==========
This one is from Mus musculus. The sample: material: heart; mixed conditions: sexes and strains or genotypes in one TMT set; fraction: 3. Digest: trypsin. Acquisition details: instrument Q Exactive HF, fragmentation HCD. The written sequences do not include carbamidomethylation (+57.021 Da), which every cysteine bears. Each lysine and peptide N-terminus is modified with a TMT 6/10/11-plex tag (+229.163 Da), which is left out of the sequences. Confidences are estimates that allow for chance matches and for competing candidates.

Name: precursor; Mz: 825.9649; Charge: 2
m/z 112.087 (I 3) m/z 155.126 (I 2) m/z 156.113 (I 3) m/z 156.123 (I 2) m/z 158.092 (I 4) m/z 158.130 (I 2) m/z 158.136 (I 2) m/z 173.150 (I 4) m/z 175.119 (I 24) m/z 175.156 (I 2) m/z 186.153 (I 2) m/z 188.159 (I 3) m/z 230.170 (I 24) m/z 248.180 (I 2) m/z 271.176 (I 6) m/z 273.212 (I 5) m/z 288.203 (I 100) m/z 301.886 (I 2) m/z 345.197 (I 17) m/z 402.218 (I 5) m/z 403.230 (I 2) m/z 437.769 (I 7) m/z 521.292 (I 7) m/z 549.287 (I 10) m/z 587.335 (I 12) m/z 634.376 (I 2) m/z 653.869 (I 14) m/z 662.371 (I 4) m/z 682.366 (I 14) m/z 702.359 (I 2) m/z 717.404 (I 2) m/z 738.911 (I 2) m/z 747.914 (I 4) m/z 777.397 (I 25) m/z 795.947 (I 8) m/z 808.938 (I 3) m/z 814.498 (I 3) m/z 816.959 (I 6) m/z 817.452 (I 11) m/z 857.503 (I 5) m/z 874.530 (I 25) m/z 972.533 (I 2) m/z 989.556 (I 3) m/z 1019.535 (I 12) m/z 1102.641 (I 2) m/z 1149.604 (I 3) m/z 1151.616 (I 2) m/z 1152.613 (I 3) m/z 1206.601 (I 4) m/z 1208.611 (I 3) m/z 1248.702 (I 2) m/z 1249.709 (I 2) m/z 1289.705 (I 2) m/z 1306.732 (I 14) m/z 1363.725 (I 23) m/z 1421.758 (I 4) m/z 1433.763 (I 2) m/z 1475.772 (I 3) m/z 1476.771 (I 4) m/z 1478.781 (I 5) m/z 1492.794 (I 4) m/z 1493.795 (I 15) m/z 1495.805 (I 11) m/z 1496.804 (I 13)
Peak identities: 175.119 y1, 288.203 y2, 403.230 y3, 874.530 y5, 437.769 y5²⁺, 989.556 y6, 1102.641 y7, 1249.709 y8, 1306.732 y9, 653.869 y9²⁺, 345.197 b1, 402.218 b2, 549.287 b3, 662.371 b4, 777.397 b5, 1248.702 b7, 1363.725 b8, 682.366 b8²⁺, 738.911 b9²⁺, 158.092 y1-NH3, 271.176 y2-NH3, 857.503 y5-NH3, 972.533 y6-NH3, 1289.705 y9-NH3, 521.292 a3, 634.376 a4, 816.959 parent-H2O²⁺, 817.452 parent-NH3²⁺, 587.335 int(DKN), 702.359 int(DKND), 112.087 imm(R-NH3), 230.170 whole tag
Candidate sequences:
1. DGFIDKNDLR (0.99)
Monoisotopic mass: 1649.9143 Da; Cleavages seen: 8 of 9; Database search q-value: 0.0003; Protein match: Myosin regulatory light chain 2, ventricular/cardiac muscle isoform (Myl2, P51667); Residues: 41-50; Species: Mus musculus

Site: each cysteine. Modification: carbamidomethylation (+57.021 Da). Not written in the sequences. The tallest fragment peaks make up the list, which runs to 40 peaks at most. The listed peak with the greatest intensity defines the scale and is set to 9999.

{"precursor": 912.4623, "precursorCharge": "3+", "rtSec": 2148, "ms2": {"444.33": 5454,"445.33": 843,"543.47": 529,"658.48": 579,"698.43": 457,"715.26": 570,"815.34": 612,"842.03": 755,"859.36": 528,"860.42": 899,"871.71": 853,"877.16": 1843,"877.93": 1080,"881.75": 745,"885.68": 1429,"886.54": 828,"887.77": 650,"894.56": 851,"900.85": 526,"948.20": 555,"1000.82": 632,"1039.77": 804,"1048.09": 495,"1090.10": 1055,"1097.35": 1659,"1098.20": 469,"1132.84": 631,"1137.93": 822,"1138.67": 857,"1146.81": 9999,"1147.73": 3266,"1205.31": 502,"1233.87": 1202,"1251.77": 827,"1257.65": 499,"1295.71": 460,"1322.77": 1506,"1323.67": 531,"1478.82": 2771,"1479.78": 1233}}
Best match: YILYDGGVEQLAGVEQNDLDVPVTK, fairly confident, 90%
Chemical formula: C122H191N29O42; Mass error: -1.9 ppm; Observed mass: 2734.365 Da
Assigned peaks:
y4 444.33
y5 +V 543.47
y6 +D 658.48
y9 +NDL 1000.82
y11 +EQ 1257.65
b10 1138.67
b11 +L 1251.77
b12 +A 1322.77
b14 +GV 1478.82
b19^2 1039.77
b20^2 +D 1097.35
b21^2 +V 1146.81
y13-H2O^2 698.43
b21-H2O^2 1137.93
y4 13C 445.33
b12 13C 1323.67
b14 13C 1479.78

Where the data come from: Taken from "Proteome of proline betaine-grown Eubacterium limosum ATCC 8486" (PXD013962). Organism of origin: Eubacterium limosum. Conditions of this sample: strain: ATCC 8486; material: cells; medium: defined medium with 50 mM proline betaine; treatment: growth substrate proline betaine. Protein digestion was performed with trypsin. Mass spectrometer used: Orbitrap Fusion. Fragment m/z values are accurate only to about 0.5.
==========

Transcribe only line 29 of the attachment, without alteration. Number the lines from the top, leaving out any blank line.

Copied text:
b14 13C 1479.78